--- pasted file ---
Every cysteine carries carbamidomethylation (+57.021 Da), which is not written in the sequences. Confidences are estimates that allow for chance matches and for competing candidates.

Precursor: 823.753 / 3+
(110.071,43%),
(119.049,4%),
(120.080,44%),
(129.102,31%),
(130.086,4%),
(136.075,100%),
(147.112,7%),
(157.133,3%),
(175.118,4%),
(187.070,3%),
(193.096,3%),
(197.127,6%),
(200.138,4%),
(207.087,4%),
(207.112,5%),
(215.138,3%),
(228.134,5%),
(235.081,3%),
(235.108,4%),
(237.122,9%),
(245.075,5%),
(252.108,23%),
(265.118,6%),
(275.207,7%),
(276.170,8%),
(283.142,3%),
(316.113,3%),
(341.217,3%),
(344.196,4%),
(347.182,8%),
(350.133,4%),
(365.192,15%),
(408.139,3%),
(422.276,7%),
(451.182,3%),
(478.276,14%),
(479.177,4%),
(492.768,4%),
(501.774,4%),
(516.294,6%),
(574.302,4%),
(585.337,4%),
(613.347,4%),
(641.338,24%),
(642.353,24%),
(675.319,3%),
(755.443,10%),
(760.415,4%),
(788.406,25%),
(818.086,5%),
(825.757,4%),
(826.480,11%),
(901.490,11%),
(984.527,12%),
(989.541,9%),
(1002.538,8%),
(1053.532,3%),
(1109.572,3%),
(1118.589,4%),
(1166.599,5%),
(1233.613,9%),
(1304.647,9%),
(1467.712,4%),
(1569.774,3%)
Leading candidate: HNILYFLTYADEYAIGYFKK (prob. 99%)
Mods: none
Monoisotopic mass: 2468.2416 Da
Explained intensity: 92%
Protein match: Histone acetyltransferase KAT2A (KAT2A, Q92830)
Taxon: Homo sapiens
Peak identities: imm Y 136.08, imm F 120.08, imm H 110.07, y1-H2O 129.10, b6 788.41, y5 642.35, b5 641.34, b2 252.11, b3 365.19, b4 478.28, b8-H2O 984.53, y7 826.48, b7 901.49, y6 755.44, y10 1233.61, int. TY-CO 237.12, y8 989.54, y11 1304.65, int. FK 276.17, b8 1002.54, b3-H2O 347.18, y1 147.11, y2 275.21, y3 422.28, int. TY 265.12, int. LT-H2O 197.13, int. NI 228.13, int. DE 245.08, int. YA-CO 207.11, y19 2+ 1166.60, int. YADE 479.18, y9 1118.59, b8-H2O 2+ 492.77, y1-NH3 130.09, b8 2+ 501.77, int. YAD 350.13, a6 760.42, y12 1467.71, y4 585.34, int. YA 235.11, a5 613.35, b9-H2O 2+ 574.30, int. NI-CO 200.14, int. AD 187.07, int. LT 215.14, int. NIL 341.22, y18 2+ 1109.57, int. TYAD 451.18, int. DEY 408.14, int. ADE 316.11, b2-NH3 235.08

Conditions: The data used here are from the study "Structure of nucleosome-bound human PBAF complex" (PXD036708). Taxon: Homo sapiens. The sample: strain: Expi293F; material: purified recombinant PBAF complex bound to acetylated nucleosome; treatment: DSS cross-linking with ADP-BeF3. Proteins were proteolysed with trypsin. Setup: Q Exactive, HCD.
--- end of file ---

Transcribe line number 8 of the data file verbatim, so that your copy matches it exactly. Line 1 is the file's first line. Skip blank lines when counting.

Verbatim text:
(136.075,100%),